Can't imagine Esera Tuaolo was ever small enough to bully.

The singer, former NFLer and Viking, who describes himself as "6-4 and a slim, slim 300 pounds," said his childhood was punctuated by other forms of bullying. That is why he has become an anti-bullying activist, a cause that he will promote July 11, his birthday, with a free concert from 2-5 p.m. at Calhoun Square.

"It's not a fundraiser, nobody is making any money. Everybody — Georgie Porgie, Jamecia Bennett, OutFront Minnesota, Chris Egert, Dan Riggs — is donating their time. It's just a time where we can come together, listen to great music, hear some great testimonials and be empowered. That's what I do now. I go around the country and speak on homophobia and force and hate," said Tuaolo, who announced that he was gay after retiring from the NFL. "What inspires me to do this is all the kids I have come across who are victims of being bullied. For me, when you put something on the table for people to talk about, that's when the healing starts."

Two aspects of this interview are especially interesting. There is Tuaolo's inability to get in touch with Michael Sam, who could have used Esera's insights before flaming out in the NFL and now apparently the CFL. And there is a precious story about the tenacity of Tuaolo's mother and a papaya tree.

Q: I assume you were too big as a child to be bullied?

A: [Laughter] Yeah, but [long pause] I was bullied in other ways. I was molested and I was beaten. So it was one of those things where I know how it feels to be neglected, degraded, to not feel as if you have any self worth. I don't want any child to feel the way I felt. I know I come across as this big dude, but I'm one of the lucky ones who fought through. There are a lot of kids who don't.

Q: There was a time when football season started you felt an urge to go tackle something.

A: That was like five years out of football. That's when a lot of athletes struggle because they think they can still play. After that you figure, "You're too old, you can't do that." I've been out 15. I don't get that urge anymore, [laughter] but I like to lift [weights].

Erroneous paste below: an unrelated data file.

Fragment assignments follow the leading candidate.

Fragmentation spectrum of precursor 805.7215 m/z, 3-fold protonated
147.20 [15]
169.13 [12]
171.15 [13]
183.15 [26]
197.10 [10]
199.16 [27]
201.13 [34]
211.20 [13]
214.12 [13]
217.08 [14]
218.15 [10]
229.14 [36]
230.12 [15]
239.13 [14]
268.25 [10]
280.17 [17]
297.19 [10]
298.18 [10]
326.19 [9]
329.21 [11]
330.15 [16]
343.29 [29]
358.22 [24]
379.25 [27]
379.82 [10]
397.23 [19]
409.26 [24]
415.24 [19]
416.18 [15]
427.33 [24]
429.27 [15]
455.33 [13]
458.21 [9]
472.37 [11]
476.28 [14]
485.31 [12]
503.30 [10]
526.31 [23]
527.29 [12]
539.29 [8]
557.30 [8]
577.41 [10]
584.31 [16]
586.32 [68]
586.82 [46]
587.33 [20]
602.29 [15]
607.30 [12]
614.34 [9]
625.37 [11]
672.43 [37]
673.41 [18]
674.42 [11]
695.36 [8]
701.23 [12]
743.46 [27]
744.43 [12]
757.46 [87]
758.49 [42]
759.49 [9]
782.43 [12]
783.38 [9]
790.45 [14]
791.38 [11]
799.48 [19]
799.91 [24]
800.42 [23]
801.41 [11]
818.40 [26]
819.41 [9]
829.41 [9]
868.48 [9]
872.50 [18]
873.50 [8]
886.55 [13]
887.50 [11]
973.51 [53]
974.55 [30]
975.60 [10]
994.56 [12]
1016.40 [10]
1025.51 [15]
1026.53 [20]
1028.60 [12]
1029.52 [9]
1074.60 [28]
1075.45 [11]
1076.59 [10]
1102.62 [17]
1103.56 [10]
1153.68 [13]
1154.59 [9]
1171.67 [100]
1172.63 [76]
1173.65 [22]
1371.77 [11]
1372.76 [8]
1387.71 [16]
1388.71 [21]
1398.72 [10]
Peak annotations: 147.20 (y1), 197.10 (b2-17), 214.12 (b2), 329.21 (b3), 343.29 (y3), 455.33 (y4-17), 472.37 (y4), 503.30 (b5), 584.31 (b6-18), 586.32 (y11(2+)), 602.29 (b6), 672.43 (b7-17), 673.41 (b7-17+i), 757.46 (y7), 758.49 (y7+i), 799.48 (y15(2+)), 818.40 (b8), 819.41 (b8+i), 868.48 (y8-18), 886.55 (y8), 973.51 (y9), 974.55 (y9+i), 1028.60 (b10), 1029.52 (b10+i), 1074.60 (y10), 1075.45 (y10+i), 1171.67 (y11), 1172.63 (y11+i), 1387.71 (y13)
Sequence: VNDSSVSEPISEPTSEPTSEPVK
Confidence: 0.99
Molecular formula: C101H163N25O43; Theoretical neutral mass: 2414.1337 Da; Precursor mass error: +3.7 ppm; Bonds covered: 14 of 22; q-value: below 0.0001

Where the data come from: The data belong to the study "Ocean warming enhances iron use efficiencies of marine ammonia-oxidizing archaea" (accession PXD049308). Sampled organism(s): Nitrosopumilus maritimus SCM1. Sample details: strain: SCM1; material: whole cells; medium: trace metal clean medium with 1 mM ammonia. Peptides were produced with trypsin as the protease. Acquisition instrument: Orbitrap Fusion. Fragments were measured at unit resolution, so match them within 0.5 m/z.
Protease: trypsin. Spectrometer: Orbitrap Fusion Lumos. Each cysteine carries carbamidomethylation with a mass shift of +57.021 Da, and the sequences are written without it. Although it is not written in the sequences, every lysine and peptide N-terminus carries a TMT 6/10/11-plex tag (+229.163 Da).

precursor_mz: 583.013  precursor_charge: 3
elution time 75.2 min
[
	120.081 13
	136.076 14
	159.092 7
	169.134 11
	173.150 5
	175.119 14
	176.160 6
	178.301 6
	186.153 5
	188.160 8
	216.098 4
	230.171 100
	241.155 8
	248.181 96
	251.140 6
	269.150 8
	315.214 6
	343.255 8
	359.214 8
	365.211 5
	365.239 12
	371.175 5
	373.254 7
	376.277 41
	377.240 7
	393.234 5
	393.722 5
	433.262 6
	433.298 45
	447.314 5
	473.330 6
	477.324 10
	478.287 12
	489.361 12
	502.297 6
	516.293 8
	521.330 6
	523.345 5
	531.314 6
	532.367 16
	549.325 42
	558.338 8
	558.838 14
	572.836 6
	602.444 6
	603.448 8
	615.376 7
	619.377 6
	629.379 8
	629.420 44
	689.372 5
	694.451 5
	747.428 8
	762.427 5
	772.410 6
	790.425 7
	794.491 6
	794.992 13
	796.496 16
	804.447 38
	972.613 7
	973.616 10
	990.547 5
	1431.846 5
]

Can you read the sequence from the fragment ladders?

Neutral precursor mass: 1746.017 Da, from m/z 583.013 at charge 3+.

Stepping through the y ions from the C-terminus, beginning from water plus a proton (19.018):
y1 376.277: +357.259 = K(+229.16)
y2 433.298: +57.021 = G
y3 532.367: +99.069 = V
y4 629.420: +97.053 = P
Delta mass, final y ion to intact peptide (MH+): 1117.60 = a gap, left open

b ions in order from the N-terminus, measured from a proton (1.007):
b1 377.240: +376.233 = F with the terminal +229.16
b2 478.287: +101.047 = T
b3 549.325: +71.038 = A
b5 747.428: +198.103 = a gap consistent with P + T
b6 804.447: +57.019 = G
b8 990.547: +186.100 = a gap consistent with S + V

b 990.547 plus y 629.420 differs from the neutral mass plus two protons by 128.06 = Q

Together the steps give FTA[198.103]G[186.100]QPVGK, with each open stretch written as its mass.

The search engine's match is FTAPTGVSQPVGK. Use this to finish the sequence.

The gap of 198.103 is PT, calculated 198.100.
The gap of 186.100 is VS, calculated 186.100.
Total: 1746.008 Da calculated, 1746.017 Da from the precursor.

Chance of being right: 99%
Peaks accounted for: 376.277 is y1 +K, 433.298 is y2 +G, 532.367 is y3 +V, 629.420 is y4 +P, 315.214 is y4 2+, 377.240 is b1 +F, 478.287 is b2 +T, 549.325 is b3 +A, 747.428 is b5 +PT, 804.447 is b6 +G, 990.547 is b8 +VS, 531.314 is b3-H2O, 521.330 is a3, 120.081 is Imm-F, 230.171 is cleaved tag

Q: Have you noticed any delayed effects from concussions or were you more of a giver?

A: I got a lot of concussions and I'm sure I gave a few. Playing nose guard you are never not getting hit. Of course, I am worried about that. I try to stay positive about things. Life expectancy for a lineman is 55. I'm 47.

Q: Tell me the story about the father who got angry you were showing him up on the basketball court in front of his son. The guy who almost dropped the other f-bomb.

A: When I came out and the whole world knew, I'd go play basketball. Things that guys would say before they knew I was gay [they stopped saying]. But like I tell my straight friends, "Don't let the gay thing fool you now," I can still beat you in basketball and other sports.

Q: Your mother didn't spank?

A: Oh, are you kidding me? My mom was a spanker [laughter]. That was the old school. When you are raising eight kids, unruly and not listening. And it wasn't sugarcoated AT ALL, but it was done with love. When I was young, I did something really bad. I broke a window in one of the my tantrums; I was jealous of my little nephew. My mom came chasing after me and I climbed a papaya tree. A big papaya tree. It seemed 20 yards high. She got the machete and [breaking up laughing] she cut down the papaya tree with me in it! She said when it fell down I was like a cat. Once I hit the ground I was gone! [More laughing]. She tells that story all the time.

Q: So you never talked to Michael Sam?

A: For some reason they were protecting him like he was the pope. I'm not kidding. Every time I would ask someone for his number or to have him reach me, they didn't give him that number. Don't you think somebody who has been there would be a good resource or mentor for him? I just gave up and said, "Whatever." All these professional advisers and nobody who had ever been in a damn game before, never set foot on a football field, giving him advice.

A longer version of this edited interview is online. To contact C.J. try and to see her check out Fox 9's "Buzz."